Horace Jefferson, like his father (always “father” or “sir”) Tomas Jefferson, is a man of few words. At least, he will be a man in a few years. For now, at this moment, he is only a newly-christened teenager, untouched by puberty, but in his mind already fully grown. If not in body, certainly of spirit.
Everything he learned about manhood he gathered from his father: a creative, capable man whose life was defined by his hands. He was an engineer, a woodworker, a reader. When he spoke, it was always in a soft tone which could convey affection or malice with only the most subtle of distinction. And Horace loved him deeply, as only a son can love his father.
The man was a pillar; an institution. But he was also intimidating: demanding swift obedience and expecting excellence, even when he knew—must know—how hard it was for Horace to succeed. Horace internalized the disappointment and frustration his father felt as his own personal failing. He was, simply put, not strong/fast/clever/smart enough. For many children, this disheartening revelation is the beginning of the end for their parental relationships; a signal that it’s time to focus on what they, the child, want and not give a damn what their parents expect from them.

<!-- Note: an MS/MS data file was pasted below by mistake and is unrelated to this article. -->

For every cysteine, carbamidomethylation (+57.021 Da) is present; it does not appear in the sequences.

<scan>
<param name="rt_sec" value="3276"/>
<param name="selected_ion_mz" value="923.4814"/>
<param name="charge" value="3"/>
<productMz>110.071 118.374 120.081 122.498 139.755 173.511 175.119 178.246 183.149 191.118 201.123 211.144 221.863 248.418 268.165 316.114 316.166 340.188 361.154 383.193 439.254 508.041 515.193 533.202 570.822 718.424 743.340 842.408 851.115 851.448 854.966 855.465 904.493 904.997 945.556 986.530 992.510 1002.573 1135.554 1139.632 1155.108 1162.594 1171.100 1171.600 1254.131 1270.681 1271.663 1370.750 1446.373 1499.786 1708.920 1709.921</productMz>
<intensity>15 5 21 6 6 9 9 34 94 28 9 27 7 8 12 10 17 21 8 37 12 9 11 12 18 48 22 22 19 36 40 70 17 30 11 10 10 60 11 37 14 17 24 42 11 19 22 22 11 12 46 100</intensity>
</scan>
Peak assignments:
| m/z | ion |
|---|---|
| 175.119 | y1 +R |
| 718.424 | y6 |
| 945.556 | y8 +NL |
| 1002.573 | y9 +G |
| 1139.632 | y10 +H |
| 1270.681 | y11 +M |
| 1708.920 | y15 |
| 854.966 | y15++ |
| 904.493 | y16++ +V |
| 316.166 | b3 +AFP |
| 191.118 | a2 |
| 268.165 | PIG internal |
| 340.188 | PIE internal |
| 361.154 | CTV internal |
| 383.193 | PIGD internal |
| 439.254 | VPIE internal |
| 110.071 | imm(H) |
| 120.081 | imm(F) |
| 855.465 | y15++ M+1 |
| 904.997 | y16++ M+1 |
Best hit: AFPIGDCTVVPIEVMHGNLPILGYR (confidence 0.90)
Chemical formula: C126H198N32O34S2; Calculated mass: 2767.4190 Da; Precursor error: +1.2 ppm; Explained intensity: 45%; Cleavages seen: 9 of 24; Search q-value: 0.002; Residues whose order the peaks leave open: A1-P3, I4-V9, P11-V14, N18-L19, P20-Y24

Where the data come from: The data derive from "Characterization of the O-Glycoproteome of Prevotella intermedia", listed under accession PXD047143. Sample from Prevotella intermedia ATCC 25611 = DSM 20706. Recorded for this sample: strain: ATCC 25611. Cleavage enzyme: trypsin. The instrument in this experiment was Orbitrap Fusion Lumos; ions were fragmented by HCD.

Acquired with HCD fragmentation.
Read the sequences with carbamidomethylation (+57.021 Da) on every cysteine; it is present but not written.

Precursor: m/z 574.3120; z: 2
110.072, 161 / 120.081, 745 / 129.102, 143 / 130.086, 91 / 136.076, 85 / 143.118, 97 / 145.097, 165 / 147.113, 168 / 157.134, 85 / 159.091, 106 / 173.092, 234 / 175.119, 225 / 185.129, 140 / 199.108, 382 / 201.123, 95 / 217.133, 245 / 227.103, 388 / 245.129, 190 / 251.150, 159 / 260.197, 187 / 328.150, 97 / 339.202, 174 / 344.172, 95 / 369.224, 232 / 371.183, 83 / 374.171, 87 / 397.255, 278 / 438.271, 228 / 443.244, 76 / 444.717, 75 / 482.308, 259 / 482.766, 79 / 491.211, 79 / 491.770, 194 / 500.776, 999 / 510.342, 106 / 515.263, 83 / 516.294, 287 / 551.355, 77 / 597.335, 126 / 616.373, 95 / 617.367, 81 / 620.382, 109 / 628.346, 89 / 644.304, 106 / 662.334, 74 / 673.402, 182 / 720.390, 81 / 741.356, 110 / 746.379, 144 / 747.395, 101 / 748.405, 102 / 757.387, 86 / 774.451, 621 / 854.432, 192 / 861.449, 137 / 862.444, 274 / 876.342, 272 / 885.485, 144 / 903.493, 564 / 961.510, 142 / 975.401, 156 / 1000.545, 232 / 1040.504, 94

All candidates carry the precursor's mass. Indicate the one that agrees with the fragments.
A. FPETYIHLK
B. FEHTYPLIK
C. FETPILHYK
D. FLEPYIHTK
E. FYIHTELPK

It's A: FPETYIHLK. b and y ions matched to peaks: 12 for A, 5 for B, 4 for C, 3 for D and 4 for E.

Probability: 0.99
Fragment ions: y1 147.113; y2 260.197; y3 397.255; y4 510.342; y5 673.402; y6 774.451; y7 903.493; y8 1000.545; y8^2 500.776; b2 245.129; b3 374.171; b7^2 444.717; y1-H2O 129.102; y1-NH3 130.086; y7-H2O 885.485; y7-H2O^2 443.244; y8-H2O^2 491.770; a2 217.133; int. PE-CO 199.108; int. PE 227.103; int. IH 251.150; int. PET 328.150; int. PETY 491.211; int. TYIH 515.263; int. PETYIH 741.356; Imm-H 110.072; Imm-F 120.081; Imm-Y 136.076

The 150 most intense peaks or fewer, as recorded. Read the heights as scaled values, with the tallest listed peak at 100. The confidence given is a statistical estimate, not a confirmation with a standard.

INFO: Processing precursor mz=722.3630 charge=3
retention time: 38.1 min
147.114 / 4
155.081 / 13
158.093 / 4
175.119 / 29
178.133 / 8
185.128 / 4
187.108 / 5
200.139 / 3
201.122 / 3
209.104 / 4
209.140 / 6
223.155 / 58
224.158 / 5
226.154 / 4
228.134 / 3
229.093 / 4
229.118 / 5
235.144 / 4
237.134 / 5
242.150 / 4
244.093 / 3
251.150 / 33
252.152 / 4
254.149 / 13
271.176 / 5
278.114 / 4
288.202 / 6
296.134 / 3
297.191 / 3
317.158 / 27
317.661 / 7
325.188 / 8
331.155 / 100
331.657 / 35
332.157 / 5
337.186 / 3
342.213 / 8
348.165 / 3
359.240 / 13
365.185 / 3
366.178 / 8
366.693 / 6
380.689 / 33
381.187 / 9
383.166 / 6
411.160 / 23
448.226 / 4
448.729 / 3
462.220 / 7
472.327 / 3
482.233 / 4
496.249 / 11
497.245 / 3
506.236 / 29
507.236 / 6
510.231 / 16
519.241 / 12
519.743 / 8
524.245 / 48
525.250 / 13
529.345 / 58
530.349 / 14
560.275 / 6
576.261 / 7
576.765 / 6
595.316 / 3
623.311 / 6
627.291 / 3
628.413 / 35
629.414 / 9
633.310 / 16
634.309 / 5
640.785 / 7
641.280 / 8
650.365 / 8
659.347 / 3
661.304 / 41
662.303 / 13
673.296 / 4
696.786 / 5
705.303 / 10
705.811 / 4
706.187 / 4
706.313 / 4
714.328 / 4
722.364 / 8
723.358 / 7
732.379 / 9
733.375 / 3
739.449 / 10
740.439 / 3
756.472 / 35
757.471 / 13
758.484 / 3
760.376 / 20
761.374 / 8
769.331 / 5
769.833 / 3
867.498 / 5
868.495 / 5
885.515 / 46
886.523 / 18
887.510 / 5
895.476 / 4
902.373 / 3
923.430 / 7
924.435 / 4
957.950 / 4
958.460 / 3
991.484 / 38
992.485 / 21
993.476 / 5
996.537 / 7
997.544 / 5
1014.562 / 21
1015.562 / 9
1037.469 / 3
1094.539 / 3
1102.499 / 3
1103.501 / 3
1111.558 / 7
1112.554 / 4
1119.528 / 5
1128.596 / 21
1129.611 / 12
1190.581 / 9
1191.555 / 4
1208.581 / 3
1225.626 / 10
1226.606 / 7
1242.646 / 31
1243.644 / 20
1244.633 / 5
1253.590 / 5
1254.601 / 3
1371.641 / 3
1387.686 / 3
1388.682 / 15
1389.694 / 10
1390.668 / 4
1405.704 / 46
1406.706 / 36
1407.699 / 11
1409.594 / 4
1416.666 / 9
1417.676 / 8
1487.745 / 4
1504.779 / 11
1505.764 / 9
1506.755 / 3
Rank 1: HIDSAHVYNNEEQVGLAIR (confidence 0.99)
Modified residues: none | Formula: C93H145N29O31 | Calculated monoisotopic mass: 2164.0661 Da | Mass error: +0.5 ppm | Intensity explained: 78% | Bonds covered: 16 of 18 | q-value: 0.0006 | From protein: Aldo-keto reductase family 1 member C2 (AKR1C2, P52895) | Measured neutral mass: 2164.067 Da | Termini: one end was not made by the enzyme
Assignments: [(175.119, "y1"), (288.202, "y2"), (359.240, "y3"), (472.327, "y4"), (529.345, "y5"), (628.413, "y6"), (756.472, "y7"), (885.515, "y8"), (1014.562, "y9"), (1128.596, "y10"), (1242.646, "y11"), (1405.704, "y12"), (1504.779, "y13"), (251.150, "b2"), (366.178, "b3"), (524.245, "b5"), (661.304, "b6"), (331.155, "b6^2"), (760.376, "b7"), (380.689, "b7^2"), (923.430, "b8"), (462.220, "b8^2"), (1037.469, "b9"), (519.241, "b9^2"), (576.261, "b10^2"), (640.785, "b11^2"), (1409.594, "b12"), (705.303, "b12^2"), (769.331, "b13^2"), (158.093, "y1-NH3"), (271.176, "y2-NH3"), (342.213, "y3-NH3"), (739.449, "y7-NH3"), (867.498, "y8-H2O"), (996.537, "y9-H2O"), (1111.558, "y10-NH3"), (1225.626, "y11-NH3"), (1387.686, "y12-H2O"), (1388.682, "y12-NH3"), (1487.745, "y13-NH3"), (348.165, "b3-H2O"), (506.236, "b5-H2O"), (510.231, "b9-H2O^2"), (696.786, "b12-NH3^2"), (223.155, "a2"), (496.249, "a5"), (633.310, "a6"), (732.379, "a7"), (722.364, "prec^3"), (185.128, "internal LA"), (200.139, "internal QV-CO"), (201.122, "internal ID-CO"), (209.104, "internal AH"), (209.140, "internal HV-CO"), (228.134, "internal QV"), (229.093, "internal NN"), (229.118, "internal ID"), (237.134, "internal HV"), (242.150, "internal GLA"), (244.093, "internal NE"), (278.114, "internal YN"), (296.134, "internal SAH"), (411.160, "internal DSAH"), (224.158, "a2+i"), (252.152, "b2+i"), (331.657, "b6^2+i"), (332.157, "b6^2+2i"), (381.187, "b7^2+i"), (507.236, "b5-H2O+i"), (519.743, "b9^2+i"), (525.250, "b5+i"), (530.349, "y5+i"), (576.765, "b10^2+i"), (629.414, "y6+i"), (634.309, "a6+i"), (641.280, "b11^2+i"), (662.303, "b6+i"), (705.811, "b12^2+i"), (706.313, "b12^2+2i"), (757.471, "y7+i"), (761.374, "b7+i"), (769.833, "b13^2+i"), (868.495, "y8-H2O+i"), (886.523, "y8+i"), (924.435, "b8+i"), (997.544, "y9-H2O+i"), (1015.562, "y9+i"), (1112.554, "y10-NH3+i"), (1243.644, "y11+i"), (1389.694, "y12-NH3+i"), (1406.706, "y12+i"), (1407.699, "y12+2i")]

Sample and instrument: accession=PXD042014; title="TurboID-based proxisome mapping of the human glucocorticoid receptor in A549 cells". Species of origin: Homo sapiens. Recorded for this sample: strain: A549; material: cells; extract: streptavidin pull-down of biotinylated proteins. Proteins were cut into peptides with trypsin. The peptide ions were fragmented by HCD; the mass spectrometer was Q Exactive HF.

But children like Horace double-down: they pull from deep within the eternal wellspring of hope that they can, with enough effort, please their parents. But Horace couldn’t work with gears or wood like his father. He couldn’t play the guitar (at least not the complex fingerpicking which defined Tomas’ bluegrass style). But there was one thing he was reasonably sure he could do.
And so, with the hope of his father’s approval fueling his heart, he woke one early morning and dressed in jeans and a plaid shirt. He took an old rifle from the wall and ammo from the safe. He set out the back door, crossed the wooden fence his father and grandfather built, and plunged into the wilderness.